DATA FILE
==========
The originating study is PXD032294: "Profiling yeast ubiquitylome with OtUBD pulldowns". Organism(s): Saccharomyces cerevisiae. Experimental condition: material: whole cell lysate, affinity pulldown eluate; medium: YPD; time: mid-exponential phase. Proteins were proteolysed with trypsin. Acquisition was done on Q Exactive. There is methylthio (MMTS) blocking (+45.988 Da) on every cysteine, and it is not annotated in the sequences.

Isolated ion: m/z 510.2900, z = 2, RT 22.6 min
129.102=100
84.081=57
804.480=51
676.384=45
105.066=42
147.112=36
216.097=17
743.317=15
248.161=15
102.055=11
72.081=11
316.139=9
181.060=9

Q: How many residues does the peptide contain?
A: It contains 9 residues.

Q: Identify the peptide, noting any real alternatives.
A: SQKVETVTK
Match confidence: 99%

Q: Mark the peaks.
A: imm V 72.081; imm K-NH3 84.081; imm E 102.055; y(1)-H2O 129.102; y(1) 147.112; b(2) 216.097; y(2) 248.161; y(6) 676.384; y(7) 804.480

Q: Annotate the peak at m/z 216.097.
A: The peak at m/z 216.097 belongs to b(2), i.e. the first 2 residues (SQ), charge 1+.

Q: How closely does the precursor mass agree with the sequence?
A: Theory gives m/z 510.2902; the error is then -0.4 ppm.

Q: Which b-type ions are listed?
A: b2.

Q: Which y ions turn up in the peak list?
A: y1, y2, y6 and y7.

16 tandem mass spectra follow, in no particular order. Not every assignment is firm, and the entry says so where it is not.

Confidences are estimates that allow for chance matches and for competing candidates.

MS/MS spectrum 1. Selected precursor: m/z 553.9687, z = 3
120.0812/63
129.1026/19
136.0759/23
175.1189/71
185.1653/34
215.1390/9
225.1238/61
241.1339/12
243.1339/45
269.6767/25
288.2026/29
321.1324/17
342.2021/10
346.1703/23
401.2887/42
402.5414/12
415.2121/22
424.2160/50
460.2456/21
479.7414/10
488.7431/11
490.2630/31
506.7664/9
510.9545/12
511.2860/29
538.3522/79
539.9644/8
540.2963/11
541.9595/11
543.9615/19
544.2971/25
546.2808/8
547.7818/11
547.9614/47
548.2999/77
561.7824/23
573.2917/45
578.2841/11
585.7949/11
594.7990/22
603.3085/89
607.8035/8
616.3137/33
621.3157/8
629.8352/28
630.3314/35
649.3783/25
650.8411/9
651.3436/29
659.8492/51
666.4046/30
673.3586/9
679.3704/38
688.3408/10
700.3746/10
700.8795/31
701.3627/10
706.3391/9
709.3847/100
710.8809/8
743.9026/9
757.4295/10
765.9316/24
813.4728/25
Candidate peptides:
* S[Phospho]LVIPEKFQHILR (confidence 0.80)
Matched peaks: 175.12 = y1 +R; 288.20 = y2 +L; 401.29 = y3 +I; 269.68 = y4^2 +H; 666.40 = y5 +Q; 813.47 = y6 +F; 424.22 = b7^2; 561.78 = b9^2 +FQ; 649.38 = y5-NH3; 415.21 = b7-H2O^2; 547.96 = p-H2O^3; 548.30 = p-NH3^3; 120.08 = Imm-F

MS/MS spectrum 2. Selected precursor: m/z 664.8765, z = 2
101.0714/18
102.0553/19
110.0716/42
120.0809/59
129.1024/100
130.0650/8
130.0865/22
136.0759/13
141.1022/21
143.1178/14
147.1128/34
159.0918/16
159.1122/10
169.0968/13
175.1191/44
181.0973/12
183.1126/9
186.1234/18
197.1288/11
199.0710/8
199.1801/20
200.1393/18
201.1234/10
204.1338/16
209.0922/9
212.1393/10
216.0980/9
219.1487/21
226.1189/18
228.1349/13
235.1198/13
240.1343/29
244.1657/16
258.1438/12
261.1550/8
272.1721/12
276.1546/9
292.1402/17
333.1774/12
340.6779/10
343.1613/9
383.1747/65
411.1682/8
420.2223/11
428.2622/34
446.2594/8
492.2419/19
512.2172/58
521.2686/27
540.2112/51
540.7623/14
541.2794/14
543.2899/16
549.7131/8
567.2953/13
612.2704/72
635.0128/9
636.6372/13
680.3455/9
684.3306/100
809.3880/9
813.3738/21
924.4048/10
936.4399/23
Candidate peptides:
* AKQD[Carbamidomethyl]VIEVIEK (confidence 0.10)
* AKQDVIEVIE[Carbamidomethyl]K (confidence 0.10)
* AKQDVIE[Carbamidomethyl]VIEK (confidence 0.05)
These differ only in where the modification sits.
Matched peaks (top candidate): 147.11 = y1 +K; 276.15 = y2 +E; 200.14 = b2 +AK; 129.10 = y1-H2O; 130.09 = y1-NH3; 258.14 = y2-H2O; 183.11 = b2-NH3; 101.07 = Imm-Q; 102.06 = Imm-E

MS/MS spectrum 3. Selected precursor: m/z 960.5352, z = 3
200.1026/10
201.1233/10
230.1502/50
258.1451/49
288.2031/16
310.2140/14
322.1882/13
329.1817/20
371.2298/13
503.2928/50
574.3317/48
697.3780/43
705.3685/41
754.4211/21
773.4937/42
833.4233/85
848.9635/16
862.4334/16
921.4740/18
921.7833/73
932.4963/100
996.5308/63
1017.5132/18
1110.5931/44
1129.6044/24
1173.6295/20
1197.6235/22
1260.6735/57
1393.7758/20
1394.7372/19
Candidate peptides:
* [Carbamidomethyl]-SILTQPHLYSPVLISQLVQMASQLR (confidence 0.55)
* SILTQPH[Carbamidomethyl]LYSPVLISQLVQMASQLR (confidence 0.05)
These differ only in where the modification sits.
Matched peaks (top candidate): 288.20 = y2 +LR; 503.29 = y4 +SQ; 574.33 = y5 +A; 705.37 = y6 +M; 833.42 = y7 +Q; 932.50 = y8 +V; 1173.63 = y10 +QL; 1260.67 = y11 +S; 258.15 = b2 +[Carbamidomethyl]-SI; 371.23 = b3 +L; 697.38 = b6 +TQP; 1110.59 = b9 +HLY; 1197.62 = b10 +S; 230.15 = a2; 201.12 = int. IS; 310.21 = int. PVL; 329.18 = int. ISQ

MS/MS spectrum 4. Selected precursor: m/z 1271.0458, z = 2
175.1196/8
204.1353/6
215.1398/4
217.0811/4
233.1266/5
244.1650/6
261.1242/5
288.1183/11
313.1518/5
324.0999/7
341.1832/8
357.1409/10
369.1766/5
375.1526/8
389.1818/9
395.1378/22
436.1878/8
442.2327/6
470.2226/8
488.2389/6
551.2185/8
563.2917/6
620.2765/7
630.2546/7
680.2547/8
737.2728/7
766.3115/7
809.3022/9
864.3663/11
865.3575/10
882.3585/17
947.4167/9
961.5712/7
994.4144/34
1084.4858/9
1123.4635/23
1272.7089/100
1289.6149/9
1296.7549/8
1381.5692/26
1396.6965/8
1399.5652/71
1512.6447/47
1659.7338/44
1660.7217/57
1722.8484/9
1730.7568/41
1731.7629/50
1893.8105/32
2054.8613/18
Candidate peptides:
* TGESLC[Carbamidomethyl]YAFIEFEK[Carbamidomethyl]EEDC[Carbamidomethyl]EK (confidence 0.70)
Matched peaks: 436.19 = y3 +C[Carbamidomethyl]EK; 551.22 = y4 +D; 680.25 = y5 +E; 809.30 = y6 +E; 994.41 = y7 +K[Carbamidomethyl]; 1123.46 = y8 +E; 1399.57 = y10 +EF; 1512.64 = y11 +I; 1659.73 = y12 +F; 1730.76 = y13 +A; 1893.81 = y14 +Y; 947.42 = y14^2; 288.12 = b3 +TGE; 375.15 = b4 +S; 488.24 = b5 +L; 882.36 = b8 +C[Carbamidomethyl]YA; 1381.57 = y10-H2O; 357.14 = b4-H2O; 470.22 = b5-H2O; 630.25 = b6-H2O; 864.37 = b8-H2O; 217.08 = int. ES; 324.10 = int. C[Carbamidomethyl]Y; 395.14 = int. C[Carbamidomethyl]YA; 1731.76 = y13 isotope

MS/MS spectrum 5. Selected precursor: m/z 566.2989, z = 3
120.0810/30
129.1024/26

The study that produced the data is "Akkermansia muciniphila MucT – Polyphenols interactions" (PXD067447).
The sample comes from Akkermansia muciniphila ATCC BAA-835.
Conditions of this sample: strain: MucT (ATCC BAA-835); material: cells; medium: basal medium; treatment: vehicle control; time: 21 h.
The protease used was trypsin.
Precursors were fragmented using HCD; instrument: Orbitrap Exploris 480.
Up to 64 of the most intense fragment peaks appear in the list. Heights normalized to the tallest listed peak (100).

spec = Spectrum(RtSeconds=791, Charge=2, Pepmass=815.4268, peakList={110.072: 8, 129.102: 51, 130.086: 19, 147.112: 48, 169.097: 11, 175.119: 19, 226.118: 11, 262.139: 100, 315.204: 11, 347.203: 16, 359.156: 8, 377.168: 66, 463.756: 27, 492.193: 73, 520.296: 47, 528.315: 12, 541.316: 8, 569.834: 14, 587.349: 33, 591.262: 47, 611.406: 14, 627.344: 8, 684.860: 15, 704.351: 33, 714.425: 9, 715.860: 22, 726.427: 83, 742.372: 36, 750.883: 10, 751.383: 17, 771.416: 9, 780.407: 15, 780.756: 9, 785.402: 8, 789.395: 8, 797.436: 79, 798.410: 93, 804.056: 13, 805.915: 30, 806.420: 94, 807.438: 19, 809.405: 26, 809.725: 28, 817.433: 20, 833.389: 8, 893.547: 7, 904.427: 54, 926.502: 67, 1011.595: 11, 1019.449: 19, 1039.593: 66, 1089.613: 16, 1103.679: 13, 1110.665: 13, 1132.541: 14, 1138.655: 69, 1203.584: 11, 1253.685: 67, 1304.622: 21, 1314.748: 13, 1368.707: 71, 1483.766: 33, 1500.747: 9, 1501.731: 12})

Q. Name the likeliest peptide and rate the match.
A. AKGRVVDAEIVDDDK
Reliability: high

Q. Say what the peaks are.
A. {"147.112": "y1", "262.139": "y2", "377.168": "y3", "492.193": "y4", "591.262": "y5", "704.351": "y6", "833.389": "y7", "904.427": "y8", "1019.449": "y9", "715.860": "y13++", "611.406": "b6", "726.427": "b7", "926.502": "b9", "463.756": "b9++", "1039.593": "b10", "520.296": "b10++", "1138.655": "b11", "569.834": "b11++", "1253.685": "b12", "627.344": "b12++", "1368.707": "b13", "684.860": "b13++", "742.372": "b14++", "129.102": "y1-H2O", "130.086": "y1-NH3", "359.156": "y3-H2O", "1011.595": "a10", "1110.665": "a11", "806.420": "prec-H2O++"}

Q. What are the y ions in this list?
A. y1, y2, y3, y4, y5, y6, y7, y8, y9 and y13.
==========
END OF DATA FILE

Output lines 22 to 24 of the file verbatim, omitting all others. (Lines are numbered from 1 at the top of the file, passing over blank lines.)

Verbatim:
A: imm V 72.081; imm K-NH3 84.081; imm E 102.055; y(1)-H2O 129.102; y(1) 147.112; b(2) 216.097; y(2) 248.161; y(6) 676.384; y(7) 804.480

Q: Annotate the peak at m/z 216.097.
A: The peak at m/z 216.097 belongs to b(2), i.e. the first 2 residues (SQ), charge 1+.